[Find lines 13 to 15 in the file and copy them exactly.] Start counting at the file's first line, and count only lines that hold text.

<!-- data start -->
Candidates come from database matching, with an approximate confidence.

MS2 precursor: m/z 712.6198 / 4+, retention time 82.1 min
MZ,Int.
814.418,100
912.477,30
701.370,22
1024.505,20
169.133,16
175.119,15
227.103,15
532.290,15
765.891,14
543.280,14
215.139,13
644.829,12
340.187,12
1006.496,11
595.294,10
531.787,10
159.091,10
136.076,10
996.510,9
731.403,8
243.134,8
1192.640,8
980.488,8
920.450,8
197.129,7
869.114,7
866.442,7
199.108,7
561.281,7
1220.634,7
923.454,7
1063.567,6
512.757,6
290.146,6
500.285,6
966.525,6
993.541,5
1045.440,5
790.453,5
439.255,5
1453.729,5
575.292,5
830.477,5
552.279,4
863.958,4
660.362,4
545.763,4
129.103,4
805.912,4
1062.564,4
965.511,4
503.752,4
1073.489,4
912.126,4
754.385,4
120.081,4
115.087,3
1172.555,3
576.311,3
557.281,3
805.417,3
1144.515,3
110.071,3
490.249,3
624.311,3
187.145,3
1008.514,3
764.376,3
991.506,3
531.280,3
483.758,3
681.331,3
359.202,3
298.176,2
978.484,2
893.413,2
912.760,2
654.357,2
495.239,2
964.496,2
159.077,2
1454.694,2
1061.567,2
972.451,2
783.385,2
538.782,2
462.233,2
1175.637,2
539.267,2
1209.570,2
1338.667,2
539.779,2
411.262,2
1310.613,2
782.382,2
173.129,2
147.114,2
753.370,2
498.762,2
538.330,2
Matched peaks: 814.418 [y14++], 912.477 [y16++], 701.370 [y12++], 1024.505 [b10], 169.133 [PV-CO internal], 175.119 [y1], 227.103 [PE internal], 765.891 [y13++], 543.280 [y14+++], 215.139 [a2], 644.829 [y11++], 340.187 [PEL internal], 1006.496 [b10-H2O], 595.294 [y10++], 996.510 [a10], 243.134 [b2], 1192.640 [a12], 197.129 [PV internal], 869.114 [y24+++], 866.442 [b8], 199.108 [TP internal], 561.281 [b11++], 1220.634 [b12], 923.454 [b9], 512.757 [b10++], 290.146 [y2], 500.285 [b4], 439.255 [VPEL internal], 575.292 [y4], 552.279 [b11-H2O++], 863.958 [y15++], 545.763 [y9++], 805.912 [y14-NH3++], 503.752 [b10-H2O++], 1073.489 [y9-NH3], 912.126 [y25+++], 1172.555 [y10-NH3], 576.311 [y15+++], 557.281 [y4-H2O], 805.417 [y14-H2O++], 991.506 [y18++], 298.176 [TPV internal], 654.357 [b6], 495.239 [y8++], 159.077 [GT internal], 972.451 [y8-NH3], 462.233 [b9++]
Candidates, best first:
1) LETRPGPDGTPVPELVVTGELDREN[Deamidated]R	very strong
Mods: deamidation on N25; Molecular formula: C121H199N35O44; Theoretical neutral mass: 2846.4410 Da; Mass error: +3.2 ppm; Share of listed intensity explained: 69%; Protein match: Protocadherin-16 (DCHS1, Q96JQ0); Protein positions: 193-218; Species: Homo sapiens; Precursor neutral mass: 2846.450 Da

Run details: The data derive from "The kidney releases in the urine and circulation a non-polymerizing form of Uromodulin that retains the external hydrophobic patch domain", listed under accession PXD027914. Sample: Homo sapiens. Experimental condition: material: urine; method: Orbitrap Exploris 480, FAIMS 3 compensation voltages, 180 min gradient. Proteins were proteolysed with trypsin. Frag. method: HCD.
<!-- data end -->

543.280,14
215.139,13
644.829,12